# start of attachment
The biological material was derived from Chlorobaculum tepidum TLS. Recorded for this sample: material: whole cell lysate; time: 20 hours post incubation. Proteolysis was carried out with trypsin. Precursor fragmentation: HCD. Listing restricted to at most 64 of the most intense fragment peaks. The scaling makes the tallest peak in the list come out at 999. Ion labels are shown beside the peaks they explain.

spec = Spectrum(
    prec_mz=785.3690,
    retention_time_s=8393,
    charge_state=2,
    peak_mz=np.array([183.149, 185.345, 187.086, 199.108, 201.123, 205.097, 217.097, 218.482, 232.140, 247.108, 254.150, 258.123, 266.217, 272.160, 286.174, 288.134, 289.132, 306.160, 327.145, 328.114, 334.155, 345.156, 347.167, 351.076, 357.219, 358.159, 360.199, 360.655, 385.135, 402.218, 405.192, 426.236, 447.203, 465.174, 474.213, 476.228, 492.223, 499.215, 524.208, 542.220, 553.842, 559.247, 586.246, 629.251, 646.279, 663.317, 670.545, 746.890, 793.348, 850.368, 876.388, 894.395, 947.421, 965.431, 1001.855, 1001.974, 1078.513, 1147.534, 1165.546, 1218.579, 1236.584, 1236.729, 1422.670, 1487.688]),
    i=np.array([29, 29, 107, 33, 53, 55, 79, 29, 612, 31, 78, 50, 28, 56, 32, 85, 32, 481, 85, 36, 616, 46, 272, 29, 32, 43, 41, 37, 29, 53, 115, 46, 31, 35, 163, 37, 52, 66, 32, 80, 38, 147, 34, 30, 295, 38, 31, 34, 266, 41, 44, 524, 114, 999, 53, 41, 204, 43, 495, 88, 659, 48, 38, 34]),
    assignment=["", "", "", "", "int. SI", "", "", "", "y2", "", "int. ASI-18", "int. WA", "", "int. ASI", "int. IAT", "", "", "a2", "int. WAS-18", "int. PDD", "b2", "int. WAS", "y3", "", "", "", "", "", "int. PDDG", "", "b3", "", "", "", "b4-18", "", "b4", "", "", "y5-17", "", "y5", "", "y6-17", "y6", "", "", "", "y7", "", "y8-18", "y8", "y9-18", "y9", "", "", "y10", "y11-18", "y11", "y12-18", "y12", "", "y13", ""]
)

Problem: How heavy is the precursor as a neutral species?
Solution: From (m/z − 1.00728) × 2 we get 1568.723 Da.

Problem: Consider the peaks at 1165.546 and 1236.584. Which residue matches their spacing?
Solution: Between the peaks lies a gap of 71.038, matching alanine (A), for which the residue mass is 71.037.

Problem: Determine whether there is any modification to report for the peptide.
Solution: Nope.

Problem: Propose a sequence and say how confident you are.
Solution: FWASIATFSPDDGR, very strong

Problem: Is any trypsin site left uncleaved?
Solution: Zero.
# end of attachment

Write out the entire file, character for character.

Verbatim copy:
The biological material was derived from Chlorobaculum tepidum TLS. Recorded for this sample: material: whole cell lysate; time: 20 hours post incubation. Proteolysis was carried out with trypsin. Precursor fragmentation: HCD. Listing restricted to at most 64 of the most intense fragment peaks. The scaling makes the tallest peak in the list come out at 999. Ion labels are shown beside the peaks they explain.

spec = Spectrum(
    prec_mz=785.3690,
    retention_time_s=8393,
    charge_state=2,
    peak_mz=np.array([183.149, 185.345, 187.086, 199.108, 201.123, 205.097, 217.097, 218.482, 232.140, 247.108, 254.150, 258.123, 266.217, 272.160, 286.174, 288.134, 289.132, 306.160, 327.145, 328.114, 334.155, 345.156, 347.167, 351.076, 357.219, 358.159, 360.199, 360.655, 385.135, 402.218, 405.192, 426.236, 447.203, 465.174, 474.213, 476.228, 492.223, 499.215, 524.208, 542.220, 553.842, 559.247, 586.246, 629.251, 646.279, 663.317, 670.545, 746.890, 793.348, 850.368, 876.388, 894.395, 947.421, 965.431, 1001.855, 1001.974, 1078.513, 1147.534, 1165.546, 1218.579, 1236.584, 1236.729, 1422.670, 1487.688]),
    i=np.array([29, 29, 107, 33, 53, 55, 79, 29, 612, 31, 78, 50, 28, 56, 32, 85, 32, 481, 85, 36, 616, 46, 272, 29, 32, 43, 41, 37, 29, 53, 115, 46, 31, 35, 163, 37, 52, 66, 32, 80, 38, 147, 34, 30, 295, 38, 31, 34, 266, 41, 44, 524, 114, 999, 53, 41, 204, 43, 495, 88, 659, 48, 38, 34]),
    assignment=["", "", "", "", "int. SI", "", "", "", "y2", "", "int. ASI-18", "int. WA", "", "int. ASI", "int. IAT", "", "", "a2", "int. WAS-18", "int. PDD", "b2", "int. WAS", "y3", "", "", "", "", "", "int. PDDG", "", "b3", "", "", "", "b4-18", "", "b4", "", "", "y5-17", "", "y5", "", "y6-17", "y6", "", "", "", "y7", "", "y8-18", "y8", "y9-18", "y9", "", "", "y10", "y11-18", "y11", "y12-18", "y12", "", "y13", ""]
)

Problem: How heavy is the precursor as a neutral species?
Solution: From (m/z − 1.00728) × 2 we get 1568.723 Da.

Problem: Consider the peaks at 1165.546 and 1236.584. Which residue matches their spacing?
Solution: Between the peaks lies a gap of 71.038, matching alanine (A), for which the residue mass is 71.037.

Problem: Determine whether there is any modification to report for the peptide.
Solution: Nope.

Problem: Propose a sequence and say how confident you are.
Solution: FWASIATFSPDDGR, very strong

Problem: Is any trypsin site left uncleaved?
Solution: Zero.